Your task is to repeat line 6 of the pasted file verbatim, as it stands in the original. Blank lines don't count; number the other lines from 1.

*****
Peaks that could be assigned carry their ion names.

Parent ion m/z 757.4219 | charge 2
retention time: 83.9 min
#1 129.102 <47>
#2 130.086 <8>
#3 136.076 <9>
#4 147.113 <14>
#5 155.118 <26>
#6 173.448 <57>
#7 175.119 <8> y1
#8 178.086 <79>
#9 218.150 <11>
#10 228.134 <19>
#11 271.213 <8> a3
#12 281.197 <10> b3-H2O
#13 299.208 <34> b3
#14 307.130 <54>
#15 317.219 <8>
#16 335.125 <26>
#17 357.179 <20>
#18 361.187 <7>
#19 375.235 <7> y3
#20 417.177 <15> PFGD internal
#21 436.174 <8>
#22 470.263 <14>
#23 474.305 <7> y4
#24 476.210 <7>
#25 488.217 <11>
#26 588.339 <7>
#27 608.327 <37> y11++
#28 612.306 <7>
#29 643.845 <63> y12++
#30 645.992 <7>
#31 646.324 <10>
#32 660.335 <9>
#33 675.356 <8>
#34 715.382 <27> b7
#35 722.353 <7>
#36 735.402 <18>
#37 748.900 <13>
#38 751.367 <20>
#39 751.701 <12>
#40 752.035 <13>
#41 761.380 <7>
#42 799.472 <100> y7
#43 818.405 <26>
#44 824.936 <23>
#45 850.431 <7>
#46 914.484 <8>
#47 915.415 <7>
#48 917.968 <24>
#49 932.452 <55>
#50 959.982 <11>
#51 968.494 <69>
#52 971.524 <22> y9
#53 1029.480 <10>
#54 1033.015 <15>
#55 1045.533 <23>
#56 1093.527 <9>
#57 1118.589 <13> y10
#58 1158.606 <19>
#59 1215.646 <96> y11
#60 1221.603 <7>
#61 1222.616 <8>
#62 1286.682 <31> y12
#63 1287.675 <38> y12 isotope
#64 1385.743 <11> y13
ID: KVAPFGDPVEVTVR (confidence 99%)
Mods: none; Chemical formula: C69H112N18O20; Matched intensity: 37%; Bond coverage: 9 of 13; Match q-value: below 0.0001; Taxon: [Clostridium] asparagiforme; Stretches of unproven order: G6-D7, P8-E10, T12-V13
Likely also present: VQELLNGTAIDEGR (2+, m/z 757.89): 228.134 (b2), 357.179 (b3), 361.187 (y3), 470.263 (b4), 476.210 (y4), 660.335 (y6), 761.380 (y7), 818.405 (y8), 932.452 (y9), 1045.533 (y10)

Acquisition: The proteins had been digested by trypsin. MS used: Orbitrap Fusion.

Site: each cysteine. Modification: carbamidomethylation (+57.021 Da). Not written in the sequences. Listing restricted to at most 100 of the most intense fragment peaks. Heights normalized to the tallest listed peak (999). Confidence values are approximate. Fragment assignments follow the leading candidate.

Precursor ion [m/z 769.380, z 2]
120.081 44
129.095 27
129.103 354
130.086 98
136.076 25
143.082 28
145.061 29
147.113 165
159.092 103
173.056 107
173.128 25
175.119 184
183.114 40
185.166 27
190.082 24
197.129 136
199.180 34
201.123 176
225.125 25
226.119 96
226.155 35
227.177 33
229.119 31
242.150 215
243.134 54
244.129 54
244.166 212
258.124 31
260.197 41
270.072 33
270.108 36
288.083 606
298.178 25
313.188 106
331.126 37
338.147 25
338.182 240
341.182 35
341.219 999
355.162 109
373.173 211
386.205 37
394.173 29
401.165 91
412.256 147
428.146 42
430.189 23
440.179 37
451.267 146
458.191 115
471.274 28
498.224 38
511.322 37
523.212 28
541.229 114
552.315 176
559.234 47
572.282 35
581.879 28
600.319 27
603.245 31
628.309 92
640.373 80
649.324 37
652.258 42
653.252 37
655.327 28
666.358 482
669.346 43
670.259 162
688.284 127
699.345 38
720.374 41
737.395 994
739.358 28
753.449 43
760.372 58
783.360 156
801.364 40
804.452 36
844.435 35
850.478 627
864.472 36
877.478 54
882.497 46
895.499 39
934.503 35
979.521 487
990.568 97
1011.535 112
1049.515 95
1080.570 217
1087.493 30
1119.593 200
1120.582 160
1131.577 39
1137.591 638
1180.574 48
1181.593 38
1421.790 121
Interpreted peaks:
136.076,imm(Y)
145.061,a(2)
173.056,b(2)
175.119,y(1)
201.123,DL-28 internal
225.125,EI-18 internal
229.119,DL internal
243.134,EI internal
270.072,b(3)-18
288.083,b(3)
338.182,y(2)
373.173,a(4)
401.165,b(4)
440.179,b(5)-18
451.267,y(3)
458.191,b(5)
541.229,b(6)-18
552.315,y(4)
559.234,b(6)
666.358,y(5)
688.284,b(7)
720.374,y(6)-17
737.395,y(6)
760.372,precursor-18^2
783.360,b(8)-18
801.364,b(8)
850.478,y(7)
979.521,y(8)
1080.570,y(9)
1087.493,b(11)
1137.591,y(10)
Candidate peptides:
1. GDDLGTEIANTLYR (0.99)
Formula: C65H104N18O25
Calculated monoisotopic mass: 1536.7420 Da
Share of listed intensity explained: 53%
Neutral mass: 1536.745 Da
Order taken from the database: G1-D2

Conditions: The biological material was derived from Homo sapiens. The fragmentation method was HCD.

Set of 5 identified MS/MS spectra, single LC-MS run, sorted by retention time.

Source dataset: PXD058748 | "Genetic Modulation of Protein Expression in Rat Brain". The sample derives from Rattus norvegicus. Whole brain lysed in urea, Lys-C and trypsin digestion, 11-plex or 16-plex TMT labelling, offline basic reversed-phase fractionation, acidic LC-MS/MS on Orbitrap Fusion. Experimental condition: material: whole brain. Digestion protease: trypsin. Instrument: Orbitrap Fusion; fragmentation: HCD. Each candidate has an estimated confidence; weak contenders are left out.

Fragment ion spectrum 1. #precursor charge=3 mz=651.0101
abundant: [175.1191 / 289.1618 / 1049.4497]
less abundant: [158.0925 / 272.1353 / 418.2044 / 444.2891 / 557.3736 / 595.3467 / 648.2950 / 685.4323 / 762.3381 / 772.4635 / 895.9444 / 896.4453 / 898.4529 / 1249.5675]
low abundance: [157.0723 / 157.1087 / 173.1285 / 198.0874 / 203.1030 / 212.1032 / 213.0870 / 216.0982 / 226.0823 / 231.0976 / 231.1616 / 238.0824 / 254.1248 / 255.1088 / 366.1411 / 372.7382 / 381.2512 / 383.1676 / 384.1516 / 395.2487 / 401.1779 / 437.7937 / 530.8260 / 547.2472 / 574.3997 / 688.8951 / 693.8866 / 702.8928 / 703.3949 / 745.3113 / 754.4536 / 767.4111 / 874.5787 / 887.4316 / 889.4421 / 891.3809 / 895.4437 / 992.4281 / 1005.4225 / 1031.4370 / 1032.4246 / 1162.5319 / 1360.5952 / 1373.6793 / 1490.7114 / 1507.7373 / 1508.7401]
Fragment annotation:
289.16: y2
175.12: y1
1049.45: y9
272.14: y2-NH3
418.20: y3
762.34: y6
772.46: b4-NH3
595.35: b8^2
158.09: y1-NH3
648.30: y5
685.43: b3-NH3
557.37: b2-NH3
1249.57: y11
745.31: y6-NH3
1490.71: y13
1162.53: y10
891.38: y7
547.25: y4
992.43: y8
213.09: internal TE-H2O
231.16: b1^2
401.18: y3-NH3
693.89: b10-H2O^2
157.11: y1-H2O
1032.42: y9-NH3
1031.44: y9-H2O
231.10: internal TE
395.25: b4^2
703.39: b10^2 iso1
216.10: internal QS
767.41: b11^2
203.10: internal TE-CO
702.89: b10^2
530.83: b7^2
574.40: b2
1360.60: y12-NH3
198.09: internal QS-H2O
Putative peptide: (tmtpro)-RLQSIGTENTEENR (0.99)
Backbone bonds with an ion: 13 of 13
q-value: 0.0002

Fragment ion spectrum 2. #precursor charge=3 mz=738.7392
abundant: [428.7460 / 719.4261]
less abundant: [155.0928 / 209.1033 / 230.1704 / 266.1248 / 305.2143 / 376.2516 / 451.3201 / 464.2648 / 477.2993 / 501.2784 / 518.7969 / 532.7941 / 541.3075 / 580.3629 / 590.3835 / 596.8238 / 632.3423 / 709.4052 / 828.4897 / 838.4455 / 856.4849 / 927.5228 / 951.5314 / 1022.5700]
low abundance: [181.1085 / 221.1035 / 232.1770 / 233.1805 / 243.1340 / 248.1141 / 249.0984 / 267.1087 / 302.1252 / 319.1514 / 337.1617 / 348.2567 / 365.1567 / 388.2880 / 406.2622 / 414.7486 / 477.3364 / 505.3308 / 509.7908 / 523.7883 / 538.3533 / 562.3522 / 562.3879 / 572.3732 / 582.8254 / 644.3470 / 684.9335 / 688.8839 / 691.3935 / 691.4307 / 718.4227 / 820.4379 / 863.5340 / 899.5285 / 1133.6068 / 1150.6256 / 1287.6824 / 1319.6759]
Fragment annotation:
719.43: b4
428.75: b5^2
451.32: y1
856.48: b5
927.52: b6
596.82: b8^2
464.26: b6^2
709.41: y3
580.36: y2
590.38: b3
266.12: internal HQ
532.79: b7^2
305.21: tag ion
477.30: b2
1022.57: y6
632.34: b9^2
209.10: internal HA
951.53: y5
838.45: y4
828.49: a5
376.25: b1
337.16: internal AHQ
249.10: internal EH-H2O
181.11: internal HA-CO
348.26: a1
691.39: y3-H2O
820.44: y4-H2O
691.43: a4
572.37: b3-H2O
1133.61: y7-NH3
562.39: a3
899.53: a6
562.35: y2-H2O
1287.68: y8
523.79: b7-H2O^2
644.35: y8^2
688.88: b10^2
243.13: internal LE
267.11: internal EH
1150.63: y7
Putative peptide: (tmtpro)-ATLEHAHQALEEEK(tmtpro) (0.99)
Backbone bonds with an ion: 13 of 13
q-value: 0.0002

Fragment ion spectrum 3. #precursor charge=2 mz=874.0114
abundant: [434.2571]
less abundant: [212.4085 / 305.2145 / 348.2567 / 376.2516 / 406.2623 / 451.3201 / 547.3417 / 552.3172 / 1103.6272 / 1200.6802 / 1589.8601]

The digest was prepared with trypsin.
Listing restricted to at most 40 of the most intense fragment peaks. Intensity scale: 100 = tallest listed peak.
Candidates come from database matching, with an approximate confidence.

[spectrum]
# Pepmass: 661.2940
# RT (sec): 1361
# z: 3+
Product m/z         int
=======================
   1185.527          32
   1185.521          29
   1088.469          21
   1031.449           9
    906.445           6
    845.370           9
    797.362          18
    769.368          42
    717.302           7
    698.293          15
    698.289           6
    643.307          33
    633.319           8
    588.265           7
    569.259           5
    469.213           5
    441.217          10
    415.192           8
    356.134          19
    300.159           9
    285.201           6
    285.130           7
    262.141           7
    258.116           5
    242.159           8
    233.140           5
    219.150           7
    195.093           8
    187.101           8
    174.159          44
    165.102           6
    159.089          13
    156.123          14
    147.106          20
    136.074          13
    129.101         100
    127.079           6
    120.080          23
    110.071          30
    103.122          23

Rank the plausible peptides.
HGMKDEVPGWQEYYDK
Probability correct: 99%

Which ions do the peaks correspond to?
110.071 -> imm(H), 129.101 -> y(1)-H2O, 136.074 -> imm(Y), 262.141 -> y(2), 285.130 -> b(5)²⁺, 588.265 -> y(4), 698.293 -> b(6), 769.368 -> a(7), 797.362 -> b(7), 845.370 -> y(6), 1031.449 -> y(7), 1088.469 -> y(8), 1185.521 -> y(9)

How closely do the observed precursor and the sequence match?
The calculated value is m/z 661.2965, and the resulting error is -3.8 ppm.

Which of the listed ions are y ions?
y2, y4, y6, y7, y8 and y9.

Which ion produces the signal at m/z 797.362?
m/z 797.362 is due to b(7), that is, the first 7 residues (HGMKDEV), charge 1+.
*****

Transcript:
#3 136.076 <9>